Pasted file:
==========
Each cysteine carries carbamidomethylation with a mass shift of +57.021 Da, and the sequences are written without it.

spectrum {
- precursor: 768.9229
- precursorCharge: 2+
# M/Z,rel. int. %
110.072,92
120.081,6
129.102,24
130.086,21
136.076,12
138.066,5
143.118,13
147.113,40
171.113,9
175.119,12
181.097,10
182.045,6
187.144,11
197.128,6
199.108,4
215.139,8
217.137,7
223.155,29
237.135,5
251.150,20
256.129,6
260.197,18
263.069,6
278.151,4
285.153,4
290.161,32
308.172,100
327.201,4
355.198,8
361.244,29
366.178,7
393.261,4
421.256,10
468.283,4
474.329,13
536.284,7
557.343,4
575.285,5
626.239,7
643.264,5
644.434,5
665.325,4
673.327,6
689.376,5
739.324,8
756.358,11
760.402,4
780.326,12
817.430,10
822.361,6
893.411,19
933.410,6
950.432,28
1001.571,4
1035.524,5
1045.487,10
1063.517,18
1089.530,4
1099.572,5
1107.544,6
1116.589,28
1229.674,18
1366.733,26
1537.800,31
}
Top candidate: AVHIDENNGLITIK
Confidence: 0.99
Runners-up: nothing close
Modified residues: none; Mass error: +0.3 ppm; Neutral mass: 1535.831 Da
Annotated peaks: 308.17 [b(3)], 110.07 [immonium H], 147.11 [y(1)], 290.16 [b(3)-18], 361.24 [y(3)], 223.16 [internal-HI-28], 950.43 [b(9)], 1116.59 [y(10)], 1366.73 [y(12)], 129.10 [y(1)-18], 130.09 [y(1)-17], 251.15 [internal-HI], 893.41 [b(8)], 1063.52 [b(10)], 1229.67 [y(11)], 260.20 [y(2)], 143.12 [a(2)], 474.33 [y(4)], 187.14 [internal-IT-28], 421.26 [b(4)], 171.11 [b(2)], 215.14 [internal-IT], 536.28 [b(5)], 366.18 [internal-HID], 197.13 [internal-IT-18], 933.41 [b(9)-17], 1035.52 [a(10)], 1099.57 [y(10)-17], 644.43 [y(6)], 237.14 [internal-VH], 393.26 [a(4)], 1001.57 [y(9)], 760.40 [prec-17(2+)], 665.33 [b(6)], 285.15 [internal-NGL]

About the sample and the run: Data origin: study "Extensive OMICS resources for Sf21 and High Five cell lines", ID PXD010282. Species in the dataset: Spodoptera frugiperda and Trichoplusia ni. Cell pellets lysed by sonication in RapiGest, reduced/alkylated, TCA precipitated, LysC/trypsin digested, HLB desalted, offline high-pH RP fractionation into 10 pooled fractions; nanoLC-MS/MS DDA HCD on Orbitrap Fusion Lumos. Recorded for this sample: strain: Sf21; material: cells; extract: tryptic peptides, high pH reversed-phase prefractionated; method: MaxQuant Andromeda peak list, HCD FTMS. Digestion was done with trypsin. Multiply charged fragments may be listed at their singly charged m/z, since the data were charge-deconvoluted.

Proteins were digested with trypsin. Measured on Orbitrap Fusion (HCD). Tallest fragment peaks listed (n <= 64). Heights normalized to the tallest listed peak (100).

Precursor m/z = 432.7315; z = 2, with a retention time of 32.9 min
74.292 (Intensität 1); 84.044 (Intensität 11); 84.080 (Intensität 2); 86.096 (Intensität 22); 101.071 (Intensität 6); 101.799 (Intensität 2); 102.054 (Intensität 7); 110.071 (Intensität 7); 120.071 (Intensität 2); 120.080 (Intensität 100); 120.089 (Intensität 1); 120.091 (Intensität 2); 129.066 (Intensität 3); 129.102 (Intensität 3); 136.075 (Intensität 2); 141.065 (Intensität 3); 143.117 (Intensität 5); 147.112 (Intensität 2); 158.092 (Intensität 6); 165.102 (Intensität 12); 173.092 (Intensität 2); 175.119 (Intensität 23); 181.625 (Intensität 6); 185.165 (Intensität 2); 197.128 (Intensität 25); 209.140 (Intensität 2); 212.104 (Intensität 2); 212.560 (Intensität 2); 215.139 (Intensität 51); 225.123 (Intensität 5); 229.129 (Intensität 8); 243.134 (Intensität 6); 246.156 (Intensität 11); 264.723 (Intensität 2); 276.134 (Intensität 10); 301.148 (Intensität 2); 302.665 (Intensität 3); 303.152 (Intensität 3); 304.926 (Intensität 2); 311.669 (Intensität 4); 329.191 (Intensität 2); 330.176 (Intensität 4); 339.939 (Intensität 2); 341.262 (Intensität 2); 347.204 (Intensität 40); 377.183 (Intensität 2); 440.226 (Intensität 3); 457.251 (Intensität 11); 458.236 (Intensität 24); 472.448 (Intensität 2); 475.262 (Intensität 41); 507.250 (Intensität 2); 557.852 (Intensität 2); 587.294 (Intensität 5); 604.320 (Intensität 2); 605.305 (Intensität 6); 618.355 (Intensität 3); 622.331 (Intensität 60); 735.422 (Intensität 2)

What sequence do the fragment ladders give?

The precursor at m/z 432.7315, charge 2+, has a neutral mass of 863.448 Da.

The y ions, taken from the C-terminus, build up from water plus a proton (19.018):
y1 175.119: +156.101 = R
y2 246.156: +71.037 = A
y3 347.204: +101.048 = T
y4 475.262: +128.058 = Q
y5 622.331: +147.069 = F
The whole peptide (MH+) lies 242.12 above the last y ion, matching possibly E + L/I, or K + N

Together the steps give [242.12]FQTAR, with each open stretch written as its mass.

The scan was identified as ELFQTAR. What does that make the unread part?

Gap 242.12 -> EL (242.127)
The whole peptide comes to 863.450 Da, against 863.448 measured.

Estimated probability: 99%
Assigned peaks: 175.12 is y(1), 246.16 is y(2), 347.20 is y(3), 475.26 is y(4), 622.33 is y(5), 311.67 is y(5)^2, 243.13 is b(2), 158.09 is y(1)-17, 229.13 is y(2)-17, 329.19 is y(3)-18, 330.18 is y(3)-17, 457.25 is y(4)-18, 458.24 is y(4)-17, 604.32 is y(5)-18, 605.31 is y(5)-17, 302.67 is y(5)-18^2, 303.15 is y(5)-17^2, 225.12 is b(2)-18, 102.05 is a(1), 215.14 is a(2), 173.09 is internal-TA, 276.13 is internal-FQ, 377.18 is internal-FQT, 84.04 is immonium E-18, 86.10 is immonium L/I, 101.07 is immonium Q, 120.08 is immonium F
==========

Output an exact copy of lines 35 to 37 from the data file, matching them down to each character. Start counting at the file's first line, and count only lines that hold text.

361.244,29
366.178,7
393.261,4